Yvon Lambert New York (closed 25th Street location)
564 West 25th Street, 212-242-3611
December 14, 2006 - January 13, 2007
Reception: Thursday, December 14, 6 - 8 PM
A joint exhibition between Yvon Lambert and Marian Goodman.
For this exhibition occasion, Giulio Paolini has been asked to play the role of “anonymous” curator of the four different exhibitions to be held in each of the four separate venues over the same period of time. Each of the sixteen pieces shown in the four different sites corresponds to the remaining fifteen pieces, which together make up the entire project.
The title of the exhibition knowingly echoes Balzac’s famous story Le Chef-d’Oeuvre Inconnu (The Unknown Masterpiece); as stated by the artist in September 2006, Paolini wishes for “these humble and imprudent intentions of mine to fall into complementary and symmetric line. I refer, in particular, to the part of the story where Frenhofer, the elderly painter and the main character, cannot help intervening and making the necessary corrections, giving the final touch to the picture (not his but one by another painter, his friend and colleague Porbus) so that the work is remedied and can come to a successful conclusion.”
“This passage clearly shows that a work does not belong to one artist or another; it possesses an autonomous and independent identity of its own and so existed before the painter stepped in, required only to confirm its legitimate existence. It is the work that guides the painter’s hand, appropriating the artist (an unknown artist) and not vice versa.”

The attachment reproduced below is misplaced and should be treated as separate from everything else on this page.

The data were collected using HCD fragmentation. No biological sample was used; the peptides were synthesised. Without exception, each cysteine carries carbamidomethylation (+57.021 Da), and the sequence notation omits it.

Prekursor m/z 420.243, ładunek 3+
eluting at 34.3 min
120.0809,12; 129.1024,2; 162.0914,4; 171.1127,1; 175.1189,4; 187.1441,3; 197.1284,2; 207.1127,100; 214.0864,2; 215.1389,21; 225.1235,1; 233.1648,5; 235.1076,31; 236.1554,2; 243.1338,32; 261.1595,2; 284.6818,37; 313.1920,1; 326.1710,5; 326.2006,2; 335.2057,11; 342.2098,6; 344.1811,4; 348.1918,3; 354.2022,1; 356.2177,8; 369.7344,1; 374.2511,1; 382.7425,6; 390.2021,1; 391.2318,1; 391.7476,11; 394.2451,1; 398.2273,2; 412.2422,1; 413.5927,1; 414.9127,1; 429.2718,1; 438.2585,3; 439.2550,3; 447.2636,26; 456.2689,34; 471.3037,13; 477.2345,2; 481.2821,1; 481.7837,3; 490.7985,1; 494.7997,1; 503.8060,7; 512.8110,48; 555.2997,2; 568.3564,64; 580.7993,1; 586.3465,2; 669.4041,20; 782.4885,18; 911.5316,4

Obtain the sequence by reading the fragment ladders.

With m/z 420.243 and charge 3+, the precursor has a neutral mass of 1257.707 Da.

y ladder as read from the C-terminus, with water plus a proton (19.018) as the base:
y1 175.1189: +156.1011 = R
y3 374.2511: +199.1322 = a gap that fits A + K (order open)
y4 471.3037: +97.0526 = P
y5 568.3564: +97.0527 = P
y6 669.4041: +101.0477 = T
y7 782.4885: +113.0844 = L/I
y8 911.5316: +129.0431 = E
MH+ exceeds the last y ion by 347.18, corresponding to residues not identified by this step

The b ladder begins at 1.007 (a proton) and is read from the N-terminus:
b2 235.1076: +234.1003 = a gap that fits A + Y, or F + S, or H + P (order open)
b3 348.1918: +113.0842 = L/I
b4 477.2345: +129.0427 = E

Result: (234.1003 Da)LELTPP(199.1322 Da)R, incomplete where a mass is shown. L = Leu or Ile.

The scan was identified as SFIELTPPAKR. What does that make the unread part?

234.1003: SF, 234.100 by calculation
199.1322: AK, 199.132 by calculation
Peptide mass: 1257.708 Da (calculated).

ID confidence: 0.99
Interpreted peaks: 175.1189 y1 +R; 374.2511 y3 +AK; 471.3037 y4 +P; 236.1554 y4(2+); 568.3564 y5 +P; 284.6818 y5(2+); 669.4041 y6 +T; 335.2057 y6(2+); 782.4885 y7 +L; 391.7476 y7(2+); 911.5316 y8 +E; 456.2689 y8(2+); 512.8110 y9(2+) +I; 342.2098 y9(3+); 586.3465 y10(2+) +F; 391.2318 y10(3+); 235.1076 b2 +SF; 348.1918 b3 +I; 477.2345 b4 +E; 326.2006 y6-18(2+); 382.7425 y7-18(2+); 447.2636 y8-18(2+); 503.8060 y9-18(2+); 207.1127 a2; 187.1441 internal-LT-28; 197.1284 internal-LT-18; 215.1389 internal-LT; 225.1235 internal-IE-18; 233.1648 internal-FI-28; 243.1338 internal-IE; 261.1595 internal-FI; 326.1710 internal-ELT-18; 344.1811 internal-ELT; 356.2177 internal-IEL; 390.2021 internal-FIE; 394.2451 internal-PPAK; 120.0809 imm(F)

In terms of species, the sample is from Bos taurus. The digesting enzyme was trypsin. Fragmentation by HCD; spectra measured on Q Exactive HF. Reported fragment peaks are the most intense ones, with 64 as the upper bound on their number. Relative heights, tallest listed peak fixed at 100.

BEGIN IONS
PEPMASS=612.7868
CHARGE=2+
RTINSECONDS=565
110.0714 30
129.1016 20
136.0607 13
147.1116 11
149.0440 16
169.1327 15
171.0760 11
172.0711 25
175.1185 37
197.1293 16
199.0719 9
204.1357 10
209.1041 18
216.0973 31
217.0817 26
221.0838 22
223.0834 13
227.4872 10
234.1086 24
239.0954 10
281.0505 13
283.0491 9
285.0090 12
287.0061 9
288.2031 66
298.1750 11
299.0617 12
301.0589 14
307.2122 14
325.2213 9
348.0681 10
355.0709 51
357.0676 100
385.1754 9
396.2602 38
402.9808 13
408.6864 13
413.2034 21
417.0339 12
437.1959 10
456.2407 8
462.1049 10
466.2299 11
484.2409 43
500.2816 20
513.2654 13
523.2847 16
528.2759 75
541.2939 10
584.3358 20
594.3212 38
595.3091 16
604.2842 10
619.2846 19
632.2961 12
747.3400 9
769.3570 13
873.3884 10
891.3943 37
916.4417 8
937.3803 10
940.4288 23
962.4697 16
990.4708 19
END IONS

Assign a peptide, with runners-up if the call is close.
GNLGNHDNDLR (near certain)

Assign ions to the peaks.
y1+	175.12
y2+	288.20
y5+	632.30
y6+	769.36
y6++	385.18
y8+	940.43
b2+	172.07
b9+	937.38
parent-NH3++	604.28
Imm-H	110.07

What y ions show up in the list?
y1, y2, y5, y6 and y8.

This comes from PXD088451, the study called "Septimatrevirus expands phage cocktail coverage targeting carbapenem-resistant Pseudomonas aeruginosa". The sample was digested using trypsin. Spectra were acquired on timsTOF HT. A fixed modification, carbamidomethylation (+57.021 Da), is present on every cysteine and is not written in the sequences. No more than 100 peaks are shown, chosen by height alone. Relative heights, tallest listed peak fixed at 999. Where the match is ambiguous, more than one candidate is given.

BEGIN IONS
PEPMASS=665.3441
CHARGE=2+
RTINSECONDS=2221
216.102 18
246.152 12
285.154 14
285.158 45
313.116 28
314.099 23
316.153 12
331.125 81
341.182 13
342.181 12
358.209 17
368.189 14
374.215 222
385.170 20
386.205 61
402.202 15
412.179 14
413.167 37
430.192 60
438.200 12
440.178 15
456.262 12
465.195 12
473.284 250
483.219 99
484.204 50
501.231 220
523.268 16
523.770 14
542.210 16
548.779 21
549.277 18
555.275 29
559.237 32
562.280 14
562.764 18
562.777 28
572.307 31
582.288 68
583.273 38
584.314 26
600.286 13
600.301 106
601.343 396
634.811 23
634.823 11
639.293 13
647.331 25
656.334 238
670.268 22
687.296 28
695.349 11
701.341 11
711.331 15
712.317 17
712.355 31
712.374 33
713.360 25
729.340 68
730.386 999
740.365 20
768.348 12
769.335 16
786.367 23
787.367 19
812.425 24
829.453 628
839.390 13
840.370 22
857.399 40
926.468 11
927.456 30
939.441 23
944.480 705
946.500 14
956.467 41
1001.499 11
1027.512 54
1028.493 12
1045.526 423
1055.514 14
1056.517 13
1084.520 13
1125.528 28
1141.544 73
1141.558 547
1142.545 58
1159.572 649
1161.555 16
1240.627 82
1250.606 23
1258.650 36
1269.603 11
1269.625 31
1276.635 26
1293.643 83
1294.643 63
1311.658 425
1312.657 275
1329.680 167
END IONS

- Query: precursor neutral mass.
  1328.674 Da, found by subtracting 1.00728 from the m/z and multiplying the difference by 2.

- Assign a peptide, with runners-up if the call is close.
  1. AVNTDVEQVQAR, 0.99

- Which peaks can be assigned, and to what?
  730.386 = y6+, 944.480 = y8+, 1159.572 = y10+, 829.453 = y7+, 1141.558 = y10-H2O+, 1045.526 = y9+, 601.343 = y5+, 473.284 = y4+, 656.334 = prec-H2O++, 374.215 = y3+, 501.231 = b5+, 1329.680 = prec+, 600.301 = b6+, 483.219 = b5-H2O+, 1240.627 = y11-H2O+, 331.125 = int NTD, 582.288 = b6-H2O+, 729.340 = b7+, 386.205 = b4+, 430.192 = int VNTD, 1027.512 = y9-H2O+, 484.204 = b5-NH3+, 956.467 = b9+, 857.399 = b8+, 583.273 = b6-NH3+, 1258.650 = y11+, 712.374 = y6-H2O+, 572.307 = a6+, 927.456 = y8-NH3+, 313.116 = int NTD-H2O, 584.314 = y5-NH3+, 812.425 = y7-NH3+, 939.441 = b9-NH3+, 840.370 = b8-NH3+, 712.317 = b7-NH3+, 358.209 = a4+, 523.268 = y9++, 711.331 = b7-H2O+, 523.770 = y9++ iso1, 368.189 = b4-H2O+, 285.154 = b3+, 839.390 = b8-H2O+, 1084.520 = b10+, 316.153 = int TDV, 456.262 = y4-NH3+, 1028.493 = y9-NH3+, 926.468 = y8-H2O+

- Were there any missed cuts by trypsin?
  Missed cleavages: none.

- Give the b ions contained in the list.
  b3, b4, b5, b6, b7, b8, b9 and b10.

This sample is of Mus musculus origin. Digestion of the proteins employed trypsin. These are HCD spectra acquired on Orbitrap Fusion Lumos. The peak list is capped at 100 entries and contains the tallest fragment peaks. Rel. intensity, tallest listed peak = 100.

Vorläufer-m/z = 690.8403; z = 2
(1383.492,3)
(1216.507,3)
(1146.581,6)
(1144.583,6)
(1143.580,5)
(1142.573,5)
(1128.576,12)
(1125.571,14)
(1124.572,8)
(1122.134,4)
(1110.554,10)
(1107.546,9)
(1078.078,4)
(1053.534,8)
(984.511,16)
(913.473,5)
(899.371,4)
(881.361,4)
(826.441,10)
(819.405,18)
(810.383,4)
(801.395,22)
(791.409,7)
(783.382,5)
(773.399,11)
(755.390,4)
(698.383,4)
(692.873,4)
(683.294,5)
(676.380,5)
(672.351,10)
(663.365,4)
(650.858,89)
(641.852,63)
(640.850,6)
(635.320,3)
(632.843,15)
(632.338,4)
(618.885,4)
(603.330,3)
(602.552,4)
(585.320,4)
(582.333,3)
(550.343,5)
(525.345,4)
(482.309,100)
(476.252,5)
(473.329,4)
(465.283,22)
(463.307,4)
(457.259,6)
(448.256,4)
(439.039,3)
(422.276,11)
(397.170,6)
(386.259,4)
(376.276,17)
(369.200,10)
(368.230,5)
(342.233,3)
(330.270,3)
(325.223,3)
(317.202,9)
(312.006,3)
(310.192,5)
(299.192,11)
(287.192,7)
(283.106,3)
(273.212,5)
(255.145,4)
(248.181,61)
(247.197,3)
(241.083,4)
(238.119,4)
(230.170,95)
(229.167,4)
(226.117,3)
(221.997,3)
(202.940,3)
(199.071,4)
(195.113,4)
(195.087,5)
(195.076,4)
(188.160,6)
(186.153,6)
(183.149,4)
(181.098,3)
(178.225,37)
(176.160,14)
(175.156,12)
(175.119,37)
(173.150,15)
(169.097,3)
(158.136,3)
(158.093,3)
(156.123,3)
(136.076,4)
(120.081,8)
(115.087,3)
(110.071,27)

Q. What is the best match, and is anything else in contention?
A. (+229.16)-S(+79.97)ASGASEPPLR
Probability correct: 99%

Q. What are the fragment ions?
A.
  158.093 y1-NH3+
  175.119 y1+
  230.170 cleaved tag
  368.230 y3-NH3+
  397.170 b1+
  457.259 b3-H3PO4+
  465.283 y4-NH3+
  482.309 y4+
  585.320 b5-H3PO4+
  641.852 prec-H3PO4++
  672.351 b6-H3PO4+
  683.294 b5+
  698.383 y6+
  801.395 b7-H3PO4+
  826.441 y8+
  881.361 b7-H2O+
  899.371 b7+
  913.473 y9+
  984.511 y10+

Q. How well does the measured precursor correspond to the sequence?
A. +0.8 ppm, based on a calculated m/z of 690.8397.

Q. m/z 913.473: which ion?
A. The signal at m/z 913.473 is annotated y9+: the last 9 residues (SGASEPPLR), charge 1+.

Paolini goes on to note, “As I have previously said and repeated, an exhibition is not the result, the sum total of a work phase or an anthology of works selected and gathered for the occasion. It is-
and I would rather speak of the exhibition moment-a display of the work that, on that particular occasion, together form a sort of text, a picture story.”
A conceptual artist who works in multi-media installation and collage, Giulio Paolini is best known as an original member of the Arte Povera movement in Italy. Paolini’s work has been featured in several Venice Biennale and Documenta exhibitions.